Milton Crenchaw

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Milton Pitts Crenchaw (January 13, 1919 – November 17, 2015)[1] was an American aviator who was considered the father of black aviation in Arkansas. He was the first Arkansan to be successfully trained by the federal government as a civilian licensed pilot. He overcame the social injustices of racism and bigotry to serve his country during World War II as a civilian flight instructor.[2]

Early life[edit]

Crenchaw was born to Reverend Joseph C. Crenchaw and Ethel Pitts Crenchaw at Little Rock, Arkansas, in 1919. His father was a local civil rights leader with the NAACP who was president of the Little Rock Chapter during the Little Rock Central High School Crisis, and a professional tailor. His mother was a beautician. Crenchaw had three siblings. He graduated from Dunbar High School (the local black high school) in 1936. After graduating, he attended Dunbar Junior College where he received a teaching certificate in auto mechanics. After leaving Dunbar Junior College, Crenchaw pursued a bachelor’s degree in mechanical engineering at the Tuskegee Institute in 1939. He did not receive a degree, however because he postponed his academics to pursue becoming a pilot. Crenchaw was the first Arkansan to arrive and to graduate from Moton Airbase in Tuskegee, Alabama.[3]

Aviation career[edit]

Crenchaw went from living the life of a college student to flying in the Civilian Pilot Training Program (CPTP). The CPTP was sponsored by the Army Air Corps. He was a flight instructor. After the start of World War II, there was a shortage of pilots. To combat this problem, then President Franklin D. Roosevelt, helped start a program to train more civilian pilots (thus increasing military preparedness). Crenchaw graduated in 1941 with his civilian pilot certificate from the Army Air Corps program sponsored by the Civil Aeronautics Administration.

Crenshaw was named Primary Flight Instructor in 1942 at Tuskegee Army Air Field in Tuskegee, Alabama. He was one of the two original supervising squadron members under Chief Pilot Charles A. Anderson. Anderson was the first African-American man to have a private pilot license in 1929. Mr. Crenchaw taught many pilots and cadets known as the Tuskegee Airmen. Some of the notables were William T. Mattison, Charles Debow, Daniel “Chappie” James, Lieutenant Colonel Charles “Chuck” Dryden, and fellow Arkansan Woodrow Crockett. Not only did Crenchaw serve at Tuskegee but he also served at Fort Sill in Oklahoma from 1953 to 1954, Camp Rucker (now Fort Rucker) in Alabama from 1954 to 1966, and Fort Stewart in Georgia from 1966 until 1972. While at Camp Rucker, Crenchaw conquered another first. He became the first black flight instructor on these predominantly white airbases.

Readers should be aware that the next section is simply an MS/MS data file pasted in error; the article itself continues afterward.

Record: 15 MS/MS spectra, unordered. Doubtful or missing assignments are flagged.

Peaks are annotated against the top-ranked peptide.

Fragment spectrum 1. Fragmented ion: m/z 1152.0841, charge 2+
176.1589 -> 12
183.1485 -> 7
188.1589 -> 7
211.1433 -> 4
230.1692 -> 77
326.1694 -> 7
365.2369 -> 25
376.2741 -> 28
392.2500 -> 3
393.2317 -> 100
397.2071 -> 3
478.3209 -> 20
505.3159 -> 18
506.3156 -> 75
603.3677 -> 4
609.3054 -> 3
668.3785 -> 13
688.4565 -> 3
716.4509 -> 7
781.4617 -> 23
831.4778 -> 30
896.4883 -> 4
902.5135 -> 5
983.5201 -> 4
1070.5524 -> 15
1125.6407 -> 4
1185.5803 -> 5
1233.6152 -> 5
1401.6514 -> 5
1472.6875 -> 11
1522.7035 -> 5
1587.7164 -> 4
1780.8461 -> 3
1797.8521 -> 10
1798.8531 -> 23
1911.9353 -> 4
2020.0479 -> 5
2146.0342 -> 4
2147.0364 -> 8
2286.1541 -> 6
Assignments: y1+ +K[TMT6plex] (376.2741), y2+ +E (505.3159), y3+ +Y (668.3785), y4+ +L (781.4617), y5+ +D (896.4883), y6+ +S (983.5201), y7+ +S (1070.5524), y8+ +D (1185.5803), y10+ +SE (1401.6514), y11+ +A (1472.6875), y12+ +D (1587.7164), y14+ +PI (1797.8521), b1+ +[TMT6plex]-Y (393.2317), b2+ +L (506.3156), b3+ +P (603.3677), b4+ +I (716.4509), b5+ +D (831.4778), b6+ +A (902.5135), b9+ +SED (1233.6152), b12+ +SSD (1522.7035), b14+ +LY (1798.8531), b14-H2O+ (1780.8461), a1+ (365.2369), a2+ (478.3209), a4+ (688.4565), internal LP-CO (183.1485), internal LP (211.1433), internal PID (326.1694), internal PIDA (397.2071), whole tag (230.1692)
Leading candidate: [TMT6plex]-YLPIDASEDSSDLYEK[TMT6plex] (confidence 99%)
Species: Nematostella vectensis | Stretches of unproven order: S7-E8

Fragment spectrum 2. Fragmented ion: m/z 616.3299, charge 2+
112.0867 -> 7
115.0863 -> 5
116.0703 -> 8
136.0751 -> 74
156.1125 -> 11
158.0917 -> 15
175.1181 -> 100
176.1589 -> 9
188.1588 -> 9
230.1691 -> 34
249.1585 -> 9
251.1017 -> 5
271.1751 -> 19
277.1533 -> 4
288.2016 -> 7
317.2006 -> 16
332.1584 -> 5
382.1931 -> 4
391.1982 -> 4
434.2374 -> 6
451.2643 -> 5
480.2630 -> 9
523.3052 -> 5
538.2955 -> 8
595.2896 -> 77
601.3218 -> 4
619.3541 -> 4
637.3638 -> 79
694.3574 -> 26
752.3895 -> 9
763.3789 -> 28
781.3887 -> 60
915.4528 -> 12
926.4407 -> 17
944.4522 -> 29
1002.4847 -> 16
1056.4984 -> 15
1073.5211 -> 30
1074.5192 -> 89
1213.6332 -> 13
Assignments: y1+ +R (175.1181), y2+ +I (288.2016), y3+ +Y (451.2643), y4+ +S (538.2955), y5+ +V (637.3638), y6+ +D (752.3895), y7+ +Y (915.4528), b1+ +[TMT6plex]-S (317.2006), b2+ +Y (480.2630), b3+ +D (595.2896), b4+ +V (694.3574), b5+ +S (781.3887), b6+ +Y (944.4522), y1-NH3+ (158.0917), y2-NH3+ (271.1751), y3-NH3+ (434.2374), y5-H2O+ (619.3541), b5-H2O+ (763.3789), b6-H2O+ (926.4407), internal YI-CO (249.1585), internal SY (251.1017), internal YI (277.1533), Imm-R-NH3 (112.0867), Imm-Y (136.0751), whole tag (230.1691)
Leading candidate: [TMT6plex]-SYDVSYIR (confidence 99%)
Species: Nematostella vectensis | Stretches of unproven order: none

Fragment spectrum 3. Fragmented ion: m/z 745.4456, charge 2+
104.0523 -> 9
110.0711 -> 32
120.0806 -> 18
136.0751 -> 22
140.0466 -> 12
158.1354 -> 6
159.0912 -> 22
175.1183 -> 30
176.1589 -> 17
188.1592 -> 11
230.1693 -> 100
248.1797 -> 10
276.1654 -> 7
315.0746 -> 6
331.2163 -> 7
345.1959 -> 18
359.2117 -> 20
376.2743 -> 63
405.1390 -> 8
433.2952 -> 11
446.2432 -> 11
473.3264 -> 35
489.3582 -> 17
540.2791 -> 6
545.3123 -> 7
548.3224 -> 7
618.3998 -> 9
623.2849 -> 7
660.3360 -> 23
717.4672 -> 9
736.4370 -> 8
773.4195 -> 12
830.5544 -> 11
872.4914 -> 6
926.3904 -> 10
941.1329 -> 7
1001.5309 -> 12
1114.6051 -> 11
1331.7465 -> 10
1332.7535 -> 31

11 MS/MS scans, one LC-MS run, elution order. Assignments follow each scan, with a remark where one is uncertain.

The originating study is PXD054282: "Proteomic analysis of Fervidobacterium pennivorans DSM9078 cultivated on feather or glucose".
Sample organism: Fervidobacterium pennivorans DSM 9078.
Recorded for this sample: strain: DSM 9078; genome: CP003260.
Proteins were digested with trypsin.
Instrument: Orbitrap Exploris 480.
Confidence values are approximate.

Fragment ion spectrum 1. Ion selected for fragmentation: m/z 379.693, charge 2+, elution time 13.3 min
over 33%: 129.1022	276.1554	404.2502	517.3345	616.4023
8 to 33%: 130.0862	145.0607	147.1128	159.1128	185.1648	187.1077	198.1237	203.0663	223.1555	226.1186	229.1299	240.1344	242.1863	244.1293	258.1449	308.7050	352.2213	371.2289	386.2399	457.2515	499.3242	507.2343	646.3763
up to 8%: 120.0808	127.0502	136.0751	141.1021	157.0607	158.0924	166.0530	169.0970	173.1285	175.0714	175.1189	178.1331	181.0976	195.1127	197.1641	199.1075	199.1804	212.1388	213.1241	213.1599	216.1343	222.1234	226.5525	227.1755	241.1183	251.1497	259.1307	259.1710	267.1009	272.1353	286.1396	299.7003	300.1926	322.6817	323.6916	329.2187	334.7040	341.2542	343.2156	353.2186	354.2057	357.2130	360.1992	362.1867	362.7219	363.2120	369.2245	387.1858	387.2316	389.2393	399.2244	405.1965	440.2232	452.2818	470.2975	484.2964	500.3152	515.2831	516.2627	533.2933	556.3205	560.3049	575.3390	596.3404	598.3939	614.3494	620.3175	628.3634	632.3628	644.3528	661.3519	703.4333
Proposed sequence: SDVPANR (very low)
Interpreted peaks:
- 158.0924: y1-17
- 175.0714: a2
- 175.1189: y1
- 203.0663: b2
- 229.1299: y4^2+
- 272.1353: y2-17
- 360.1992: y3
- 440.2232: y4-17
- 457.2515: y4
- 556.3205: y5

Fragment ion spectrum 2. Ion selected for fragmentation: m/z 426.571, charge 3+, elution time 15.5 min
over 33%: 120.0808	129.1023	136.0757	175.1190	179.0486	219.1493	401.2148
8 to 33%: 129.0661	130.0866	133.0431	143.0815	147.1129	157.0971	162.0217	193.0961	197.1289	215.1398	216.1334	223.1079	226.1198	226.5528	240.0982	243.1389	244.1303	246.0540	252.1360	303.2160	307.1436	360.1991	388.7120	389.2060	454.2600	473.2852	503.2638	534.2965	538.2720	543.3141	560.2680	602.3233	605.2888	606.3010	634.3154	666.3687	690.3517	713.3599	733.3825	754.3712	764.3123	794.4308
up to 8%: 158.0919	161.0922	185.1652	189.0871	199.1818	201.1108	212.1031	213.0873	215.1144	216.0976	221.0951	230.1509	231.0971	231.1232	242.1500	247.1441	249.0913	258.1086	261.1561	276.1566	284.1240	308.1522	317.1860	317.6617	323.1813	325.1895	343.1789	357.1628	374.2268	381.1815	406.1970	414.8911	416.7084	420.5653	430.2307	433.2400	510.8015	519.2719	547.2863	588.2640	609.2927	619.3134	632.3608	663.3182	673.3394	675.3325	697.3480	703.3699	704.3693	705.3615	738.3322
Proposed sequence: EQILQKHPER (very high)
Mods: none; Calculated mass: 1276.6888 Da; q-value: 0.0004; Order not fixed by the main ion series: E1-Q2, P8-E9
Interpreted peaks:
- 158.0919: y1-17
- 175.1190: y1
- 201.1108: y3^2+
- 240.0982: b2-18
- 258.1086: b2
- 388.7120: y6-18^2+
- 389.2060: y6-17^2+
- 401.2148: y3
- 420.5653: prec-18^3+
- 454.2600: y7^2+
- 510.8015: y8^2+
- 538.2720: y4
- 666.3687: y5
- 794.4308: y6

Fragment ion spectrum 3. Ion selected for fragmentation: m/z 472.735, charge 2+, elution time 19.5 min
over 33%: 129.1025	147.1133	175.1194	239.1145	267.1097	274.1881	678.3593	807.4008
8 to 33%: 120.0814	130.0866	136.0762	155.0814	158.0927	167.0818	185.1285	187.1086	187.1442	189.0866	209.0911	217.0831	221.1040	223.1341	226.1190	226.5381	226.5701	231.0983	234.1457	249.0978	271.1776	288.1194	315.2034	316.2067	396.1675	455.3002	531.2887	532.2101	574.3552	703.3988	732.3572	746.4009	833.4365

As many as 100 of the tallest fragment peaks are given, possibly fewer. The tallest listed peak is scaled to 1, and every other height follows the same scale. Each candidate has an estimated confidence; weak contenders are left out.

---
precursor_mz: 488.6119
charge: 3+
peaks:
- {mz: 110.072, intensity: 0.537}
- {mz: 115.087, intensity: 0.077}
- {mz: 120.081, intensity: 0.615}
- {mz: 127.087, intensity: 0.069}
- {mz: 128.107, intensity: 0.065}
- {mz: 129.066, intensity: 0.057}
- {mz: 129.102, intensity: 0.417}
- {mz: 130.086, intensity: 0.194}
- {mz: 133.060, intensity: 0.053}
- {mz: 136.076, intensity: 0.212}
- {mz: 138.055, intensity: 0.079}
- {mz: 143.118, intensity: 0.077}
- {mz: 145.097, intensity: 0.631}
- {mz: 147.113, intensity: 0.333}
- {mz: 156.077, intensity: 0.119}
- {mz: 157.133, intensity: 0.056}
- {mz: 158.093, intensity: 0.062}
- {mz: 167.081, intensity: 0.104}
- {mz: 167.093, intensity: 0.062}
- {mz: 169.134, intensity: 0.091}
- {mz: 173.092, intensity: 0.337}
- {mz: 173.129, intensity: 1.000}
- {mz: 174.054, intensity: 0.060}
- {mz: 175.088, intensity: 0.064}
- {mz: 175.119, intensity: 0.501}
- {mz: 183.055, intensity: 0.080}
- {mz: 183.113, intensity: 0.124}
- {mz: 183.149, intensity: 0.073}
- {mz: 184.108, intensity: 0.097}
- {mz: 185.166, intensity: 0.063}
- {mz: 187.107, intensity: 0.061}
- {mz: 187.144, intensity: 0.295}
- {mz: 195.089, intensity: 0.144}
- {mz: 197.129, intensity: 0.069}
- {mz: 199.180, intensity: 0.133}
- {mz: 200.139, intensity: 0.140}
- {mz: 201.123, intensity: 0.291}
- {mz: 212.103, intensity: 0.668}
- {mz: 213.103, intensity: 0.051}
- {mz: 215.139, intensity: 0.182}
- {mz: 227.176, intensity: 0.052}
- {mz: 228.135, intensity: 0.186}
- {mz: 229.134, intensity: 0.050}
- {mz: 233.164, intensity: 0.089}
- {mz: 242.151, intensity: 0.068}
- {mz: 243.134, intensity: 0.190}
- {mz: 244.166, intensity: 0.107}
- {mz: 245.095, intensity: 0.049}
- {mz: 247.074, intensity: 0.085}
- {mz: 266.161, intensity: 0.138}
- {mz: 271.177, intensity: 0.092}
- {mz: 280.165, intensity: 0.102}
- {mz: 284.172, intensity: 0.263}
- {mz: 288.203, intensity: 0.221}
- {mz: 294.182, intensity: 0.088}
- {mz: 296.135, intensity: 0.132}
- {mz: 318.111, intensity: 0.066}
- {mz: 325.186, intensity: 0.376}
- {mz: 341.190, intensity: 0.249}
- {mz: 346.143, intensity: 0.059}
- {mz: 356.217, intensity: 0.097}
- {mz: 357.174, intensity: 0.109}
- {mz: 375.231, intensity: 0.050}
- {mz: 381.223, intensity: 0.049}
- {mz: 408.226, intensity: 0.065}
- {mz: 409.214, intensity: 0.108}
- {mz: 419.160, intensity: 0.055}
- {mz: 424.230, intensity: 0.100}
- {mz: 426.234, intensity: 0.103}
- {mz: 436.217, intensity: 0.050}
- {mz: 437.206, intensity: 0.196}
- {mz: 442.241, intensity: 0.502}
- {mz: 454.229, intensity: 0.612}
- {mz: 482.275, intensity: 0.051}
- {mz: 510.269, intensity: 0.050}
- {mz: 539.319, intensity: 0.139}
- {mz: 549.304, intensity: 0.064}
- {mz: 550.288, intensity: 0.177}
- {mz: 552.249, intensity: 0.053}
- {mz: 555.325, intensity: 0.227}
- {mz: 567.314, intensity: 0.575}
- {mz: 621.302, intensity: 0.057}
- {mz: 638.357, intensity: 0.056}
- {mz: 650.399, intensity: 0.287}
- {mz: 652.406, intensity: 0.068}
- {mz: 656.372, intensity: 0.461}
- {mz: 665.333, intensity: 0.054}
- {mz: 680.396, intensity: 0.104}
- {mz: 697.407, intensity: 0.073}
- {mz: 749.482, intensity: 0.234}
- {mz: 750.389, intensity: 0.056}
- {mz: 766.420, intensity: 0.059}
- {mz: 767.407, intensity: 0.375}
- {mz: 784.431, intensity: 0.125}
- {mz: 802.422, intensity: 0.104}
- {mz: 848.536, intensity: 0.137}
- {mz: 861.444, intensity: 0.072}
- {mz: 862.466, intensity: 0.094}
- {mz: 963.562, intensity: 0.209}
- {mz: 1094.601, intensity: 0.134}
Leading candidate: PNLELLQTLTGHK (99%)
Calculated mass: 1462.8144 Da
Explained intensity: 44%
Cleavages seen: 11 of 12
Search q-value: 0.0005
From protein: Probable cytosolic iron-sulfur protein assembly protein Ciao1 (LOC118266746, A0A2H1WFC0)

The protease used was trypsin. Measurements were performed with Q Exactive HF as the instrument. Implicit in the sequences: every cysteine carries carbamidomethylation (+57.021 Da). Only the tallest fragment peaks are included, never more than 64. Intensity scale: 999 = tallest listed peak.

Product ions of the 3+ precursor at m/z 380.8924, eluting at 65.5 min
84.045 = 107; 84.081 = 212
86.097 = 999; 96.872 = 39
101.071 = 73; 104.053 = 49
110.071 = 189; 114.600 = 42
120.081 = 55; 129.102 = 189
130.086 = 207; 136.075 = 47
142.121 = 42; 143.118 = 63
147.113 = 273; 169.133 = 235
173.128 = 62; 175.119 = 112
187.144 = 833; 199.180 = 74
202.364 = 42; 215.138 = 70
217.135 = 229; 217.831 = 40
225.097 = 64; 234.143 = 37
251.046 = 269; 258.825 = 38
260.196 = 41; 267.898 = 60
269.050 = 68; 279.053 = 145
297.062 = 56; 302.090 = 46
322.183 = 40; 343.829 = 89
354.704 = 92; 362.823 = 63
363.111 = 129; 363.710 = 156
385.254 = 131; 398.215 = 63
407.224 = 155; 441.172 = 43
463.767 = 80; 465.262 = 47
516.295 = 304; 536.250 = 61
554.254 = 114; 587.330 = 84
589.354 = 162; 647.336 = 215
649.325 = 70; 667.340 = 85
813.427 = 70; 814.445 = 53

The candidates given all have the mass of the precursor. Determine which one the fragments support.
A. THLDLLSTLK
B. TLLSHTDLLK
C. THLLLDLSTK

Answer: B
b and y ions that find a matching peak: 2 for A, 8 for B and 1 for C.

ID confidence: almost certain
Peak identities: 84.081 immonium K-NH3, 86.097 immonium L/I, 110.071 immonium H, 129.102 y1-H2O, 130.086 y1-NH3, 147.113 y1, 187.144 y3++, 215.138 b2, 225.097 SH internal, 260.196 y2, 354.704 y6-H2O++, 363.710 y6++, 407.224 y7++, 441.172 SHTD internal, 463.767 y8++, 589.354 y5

In 1947, Crenchaw returned to his hometown of Little Rock. He wanted to start aviation courses at Philander Smith College. He shared the idea to then-president, Dr. M. L. Harris. Harris agreed, and Philander Smith held such classes at Little Rock’s Adams Field (now the Little Rock National Airport) in the building of the Central Flying Service. Crenchaw taught aviation at Philander Smith from 1947 to 1953. From 1972 until 1983, Crenchaw worked as an equal employment opportunity officer with the Department of Defense and as a race relations officer at Fort Stewart in Georgia. He died on November 17, 2015 at the age of 96 near Atlanta, Georgia from pneumonia and cardiovascular disease.[4]

Awards[edit]

Crenchaw has received numerous awards and certificates for his role as a Tuskegee Airman. Milton Crenchaw was a member of the now-defunct Judge Robert Decatur Chapter of the Tuskegee Airmen, Inc. (TAI). He has received thanks from many including Congressman Vic Snyder and President Bill Clinton Crenchaw was inducted into the Arkansas Aviation Hall of Fame in 1998. On March 27, 2007, he was honored by Arkansas Governor Mike Beebe for his historic efforts as a Tuskegee flight instructor and service to his country.

Along with all the other estimated 16-19,000 participants of the "Tuskegee Experience" (1941-1949), Crenchaw was collectively, not individually awarded the Congressional Gold Medal on March 29, 2007 by President George W. Bush in Washington, D.C. The Tuskegee Airmen are the largest group to ever receive this medal. The Congressional Gold Medal is the highest civilian honor bestowed by Congress.

Crenchaw was inducted into the Arkansas Black Hall of Fame on October 27, 2007 due to the efforts of Edmond Davis; it is the topic of an upcoming book entitled, Airkansan: The Milton Crenchaw Story to be published in 2009.[needs update]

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